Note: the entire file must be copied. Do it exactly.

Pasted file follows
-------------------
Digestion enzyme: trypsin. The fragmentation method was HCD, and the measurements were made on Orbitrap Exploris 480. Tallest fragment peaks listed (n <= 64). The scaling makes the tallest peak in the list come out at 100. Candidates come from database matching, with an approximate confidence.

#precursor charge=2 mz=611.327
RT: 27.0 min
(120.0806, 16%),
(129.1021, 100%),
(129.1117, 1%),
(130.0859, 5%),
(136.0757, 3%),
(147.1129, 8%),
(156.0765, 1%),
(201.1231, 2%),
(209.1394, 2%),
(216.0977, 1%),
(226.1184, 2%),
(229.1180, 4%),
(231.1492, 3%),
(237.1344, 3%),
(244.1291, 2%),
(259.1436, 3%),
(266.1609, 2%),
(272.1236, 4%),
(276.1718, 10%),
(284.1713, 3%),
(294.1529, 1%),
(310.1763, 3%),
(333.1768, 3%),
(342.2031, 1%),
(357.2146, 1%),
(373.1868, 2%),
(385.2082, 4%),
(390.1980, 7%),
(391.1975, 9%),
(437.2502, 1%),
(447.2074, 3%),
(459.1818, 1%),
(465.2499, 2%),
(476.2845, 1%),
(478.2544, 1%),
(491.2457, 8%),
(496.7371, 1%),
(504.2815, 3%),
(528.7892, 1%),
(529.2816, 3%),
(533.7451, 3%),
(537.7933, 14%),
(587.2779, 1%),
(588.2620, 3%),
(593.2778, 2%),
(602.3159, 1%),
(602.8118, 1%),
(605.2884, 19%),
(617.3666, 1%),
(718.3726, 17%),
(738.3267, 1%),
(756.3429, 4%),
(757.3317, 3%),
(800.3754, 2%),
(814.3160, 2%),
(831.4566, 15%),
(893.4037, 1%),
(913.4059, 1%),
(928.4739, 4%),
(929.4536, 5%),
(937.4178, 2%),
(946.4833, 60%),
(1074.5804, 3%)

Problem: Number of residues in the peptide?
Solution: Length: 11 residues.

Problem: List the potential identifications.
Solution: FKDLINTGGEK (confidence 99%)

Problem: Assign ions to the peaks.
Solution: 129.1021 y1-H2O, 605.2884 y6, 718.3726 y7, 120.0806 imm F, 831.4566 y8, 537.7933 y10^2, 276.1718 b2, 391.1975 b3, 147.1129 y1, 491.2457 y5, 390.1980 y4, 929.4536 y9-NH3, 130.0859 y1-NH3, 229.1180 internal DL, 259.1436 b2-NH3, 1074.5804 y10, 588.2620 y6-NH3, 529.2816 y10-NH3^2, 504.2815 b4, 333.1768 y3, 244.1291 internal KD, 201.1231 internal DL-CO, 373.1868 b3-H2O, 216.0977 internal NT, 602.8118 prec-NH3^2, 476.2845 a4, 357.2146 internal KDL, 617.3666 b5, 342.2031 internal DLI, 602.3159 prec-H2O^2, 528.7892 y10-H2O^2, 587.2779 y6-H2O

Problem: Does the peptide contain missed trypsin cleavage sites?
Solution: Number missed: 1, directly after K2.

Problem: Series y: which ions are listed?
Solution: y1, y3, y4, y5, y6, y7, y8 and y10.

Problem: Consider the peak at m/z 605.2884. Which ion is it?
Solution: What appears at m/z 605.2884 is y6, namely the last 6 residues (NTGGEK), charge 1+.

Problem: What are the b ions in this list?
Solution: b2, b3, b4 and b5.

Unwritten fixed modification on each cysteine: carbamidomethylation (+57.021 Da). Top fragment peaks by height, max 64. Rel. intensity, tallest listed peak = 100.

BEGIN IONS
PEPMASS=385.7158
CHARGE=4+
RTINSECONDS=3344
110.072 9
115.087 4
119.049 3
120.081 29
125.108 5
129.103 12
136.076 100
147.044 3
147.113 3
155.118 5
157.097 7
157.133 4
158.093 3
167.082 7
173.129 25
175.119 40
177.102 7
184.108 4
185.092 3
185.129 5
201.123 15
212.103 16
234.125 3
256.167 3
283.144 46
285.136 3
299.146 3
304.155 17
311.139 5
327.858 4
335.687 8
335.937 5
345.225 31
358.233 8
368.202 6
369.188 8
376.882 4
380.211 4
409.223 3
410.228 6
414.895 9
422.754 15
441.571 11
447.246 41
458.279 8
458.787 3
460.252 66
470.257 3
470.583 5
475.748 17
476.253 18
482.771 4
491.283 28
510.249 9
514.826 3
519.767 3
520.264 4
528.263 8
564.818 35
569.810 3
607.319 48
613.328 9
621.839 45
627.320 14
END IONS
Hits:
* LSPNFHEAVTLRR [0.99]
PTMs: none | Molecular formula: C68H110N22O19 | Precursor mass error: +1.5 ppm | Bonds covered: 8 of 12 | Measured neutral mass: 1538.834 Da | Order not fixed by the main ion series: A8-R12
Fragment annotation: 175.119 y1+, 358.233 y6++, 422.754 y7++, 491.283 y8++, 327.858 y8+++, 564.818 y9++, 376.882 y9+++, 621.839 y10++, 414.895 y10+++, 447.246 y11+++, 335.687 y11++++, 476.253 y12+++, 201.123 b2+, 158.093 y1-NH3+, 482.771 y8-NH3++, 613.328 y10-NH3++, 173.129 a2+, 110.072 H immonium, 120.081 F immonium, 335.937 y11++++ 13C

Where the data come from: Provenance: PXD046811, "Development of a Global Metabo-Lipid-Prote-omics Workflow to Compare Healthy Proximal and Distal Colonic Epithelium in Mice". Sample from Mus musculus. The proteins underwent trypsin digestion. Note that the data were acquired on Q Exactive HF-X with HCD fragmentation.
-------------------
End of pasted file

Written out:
Digestion enzyme: trypsin. The fragmentation method was HCD, and the measurements were made on Orbitrap Exploris 480. Tallest fragment peaks listed (n <= 64). The scaling makes the tallest peak in the list come out at 100. Candidates come from database matching, with an approximate confidence.

#precursor charge=2 mz=611.327
RT: 27.0 min
(120.0806, 16%),
(129.1021, 100%),
(129.1117, 1%),
(130.0859, 5%),
(136.0757, 3%),
(147.1129, 8%),
(156.0765, 1%),
(201.1231, 2%),
(209.1394, 2%),
(216.0977, 1%),
(226.1184, 2%),
(229.1180, 4%),
(231.1492, 3%),
(237.1344, 3%),
(244.1291, 2%),
(259.1436, 3%),
(266.1609, 2%),
(272.1236, 4%),
(276.1718, 10%),
(284.1713, 3%),
(294.1529, 1%),
(310.1763, 3%),
(333.1768, 3%),
(342.2031, 1%),
(357.2146, 1%),
(373.1868, 2%),
(385.2082, 4%),
(390.1980, 7%),
(391.1975, 9%),
(437.2502, 1%),
(447.2074, 3%),
(459.1818, 1%),
(465.2499, 2%),
(476.2845, 1%),
(478.2544, 1%),
(491.2457, 8%),
(496.7371, 1%),
(504.2815, 3%),
(528.7892, 1%),
(529.2816, 3%),
(533.7451, 3%),
(537.7933, 14%),
(587.2779, 1%),
(588.2620, 3%),
(593.2778, 2%),
(602.3159, 1%),
(602.8118, 1%),
(605.2884, 19%),
(617.3666, 1%),
(718.3726, 17%),
(738.3267, 1%),
(756.3429, 4%),
(757.3317, 3%),
(800.3754, 2%),
(814.3160, 2%),
(831.4566, 15%),
(893.4037, 1%),
(913.4059, 1%),
(928.4739, 4%),
(929.4536, 5%),
(937.4178, 2%),
(946.4833, 60%),
(1074.5804, 3%)

Problem: Number of residues in the peptide?
Solution: Length: 11 residues.

Problem: List the potential identifications.
Solution: FKDLINTGGEK (confidence 99%)

Problem: Assign ions to the peaks.
Solution: 129.1021 y1-H2O, 605.2884 y6, 718.3726 y7, 120.0806 imm F, 831.4566 y8, 537.7933 y10^2, 276.1718 b2, 391.1975 b3, 147.1129 y1, 491.2457 y5, 390.1980 y4, 929.4536 y9-NH3, 130.0859 y1-NH3, 229.1180 internal DL, 259.1436 b2-NH3, 1074.5804 y10, 588.2620 y6-NH3, 529.2816 y10-NH3^2, 504.2815 b4, 333.1768 y3, 244.1291 internal KD, 201.1231 internal DL-CO, 373.1868 b3-H2O, 216.0977 internal NT, 602.8118 prec-NH3^2, 476.2845 a4, 357.2146 internal KDL, 617.3666 b5, 342.2031 internal DLI, 602.3159 prec-H2O^2, 528.7892 y10-H2O^2, 587.2779 y6-H2O

Problem: Does the peptide contain missed trypsin cleavage sites?
Solution: Number missed: 1, directly after K2.

Problem: Series y: which ions are listed?
Solution: y1, y3, y4, y5, y6, y7, y8 and y10.

Problem: Consider the peak at m/z 605.2884. Which ion is it?
Solution: What appears at m/z 605.2884 is y6, namely the last 6 residues (NTGGEK), charge 1+.

Problem: What are the b ions in this list?
Solution: b2, b3, b4 and b5.

Unwritten fixed modification on each cysteine: carbamidomethylation (+57.021 Da). Top fragment peaks by height, max 64. Rel. intensity, tallest listed peak = 100.

BEGIN IONS
PEPMASS=385.7158
CHARGE=4+
RTINSECONDS=3344
110.072 9
115.087 4
119.049 3
120.081 29
125.108 5
129.103 12
136.076 100
147.044 3
147.113 3
155.118 5
157.097 7
157.133 4
158.093 3
167.082 7
173.129 25
175.119 40
177.102 7
184.108 4
185.092 3
185.129 5
201.123 15
212.103 16
234.125 3
256.167 3
283.144 46
285.136 3
299.146 3
304.155 17
311.139 5
327.858 4
335.687 8
335.937 5
345.225 31
358.233 8
368.202 6
369.188 8
376.882 4
380.211 4
409.223 3
410.228 6
414.895 9
422.754 15
441.571 11
447.246 41
458.279 8
458.787 3
460.252 66
470.257 3
470.583 5
475.748 17
476.253 18
482.771 4
491.283 28
510.249 9
514.826 3
519.767 3
520.264 4
528.263 8
564.818 35
569.810 3
607.319 48
613.328 9
621.839 45
627.320 14
END IONS
Hits:
* LSPNFHEAVTLRR [0.99]
PTMs: none | Molecular formula: C68H110N22O19 | Precursor mass error: +1.5 ppm | Bonds covered: 8 of 12 | Measured neutral mass: 1538.834 Da | Order not fixed by the main ion series: A8-R12
Fragment annotation: 175.119 y1+, 358.233 y6++, 422.754 y7++, 491.283 y8++, 327.858 y8+++, 564.818 y9++, 376.882 y9+++, 621.839 y10++, 414.895 y10+++, 447.246 y11+++, 335.687 y11++++, 476.253 y12+++, 201.123 b2+, 158.093 y1-NH3+, 482.771 y8-NH3++, 613.328 y10-NH3++, 173.129 a2+, 110.072 H immonium, 120.081 F immonium, 335.937 y11++++ 13C

Where the data come from: Provenance: PXD046811, "Development of a Global Metabo-Lipid-Prote-omics Workflow to Compare Healthy Proximal and Distal Colonic Epithelium in Mice". Sample from Mus musculus. The proteins underwent trypsin digestion. Note that the data were acquired on Q Exactive HF-X with HCD fragmentation.